Cool, the amputee driving/travel tips worked!

Back in August (here) I blogged about a few things you can do while driving long distances to stretch your stump out on a road trip. The weekend before last Wifey and I jumped out into the far north to catch up with my little brother Tank and his lovely wife Meru, and while the drive was a good 4 and a half hours either way, I didn’t have much of a problem with the trip, which was great. While using the cruise control certainly helped (as did the liberal doses of Cheap Trick and Tears for Fears courtesy of Wifey’s iPod), taking a moment every half hour or so to gently stretch the stump made a huge difference. We also had a break half-way through the trip to grab a coffee and stretch our respective leg(s) which was good too.

If you’re interested in reading up on what I’ve done in the past to alleviate some of the aches you get whilst driving for an extended period of time, feel free to to check out the post in question – I’m not sure how helpful it’ll be for other amputees, but I thought it might prove useful to someone else out there apart from me!


Amputee country driving

Wifey and I took a trip to the country to escape from things for a few days recently. It’s been a few years since we last jumped out that way, and it’s definitely been the first time in a while (and possibly since starting this blog) since I’ve spent a couple of hours at the wheel driving in a single hit.

Mind, the drive wasn’t too shabby at all – Wifey and I loaded the car up with tragic 80s tunes (bad habit, tragic 80s seems to suit country driving :)), so it was good fun 🙂 I did find though, rolling towards the end of trip, that my stump was getting a bit grumpy from sitting still for so long (probably didn’t help that we went straight from work, and I’d been sitting on my arse at work for about 8 hours before we headed out!). The angry muscles were along the base of the stump, my left hip and a little higher into the waist – it was nothing serious mind, but it was definitely there.

Anywho, this presented an issue – how do you stretch the stump out when it’s held inside an airtight socket, and there’s not exactly a whole lot you can do with your prosthesis when you’re driving!

What I ended up doing was clenching/flexing the muscles around my stump to start with, tilted my hips slowly left and right, and then gently twisted my stump to the left and right in the socket. Wasn’t much, but it did the job and took the strain off the muscles.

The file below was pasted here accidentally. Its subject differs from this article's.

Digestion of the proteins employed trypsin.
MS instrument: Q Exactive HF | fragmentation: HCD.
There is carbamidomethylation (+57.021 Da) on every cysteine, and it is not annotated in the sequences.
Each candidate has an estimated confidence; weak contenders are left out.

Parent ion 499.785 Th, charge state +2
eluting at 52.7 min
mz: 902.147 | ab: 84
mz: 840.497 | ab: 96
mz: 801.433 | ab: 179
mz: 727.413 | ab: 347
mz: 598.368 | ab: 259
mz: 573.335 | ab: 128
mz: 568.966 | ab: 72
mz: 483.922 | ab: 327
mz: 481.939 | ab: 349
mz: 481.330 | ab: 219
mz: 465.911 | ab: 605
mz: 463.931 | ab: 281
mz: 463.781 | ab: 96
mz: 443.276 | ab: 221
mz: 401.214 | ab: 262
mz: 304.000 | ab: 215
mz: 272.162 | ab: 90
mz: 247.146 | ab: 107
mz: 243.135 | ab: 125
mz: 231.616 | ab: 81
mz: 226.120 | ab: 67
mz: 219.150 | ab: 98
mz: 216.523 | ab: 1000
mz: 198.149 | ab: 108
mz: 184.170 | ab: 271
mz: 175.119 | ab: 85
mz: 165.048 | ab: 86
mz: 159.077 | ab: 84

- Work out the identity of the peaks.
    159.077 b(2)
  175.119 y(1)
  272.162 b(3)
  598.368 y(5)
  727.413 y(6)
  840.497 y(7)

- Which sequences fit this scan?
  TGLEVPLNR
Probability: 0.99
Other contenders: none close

I think the reason it worked was because while the motions weren’t that big, they involved stretching the muscles relatively deeply from a restricted sitting position; the restricted position meant that the body didn’t have the ability to move with the motions, so they were all built on resisting other muscles.

… or at least I think that’s the theory behind it 😉 I’m sure those more in the know with muscles/physiology/anatomy will not only be able to dispute my theory, but possibly say I’m doing the wrong thing too! 🙂

Mind, I also might have described things really badly too 😉 Still, for other amputees involved with road trip or country driving, the above might prove useful!


Archive: Stretchy legs

Source: Gisoku no Jutsu
Original post date: 8 May, 2007

All is going well with all my random injuries – my stump is looking better than it has in weeks, and my ankle is feeling great; I get a bit of a dull throbbig pain once in a while, but it’s doing really well. I’m aiming to do a weights session tonight to get me back into the routine, and will be training on Wednesday night providing I don’t do anything stupid between now and then. Hamez is taking a break from soccer for a couple of weeks, so I’ll be taking him along with me, and Tank might be able to make it, also. I’m really looking forward to it, this’ll make it ~2 months since last training.

In stretchy leg news, for some reason my muscles were sore yesterday 😛 The only thing I can think of is that Tank and I were doing some shonky backyard cricket on Sunday morning as Wifey and I headed over to Mum and Dad’s for brekkie/morning tea/eat fest. Given backyard cricket is generally as low impact as it comes, I can’t see that being an issue. Mind you, it possibly didn’t help that I kept on kicking the ball with my foot and instead of knocking it with the cricket bat, Segata Sanshiro style:

*Ahem* Anyway, the point is, shonky backyard cricket should not have resulted in my legs being sore. The only thing I can think is that maybe I stretched a bit too far on Sunday night. Regardless, I’m continuing my stretching routine, probably every second night or so, maybe a little more frequently. It’s the same routine we do in karate… kinda – I don’t spend any time stretching my left leg much, since there’s not much there to stretch 😛 I can’t remember if I went through it before, so here it is for all to consider: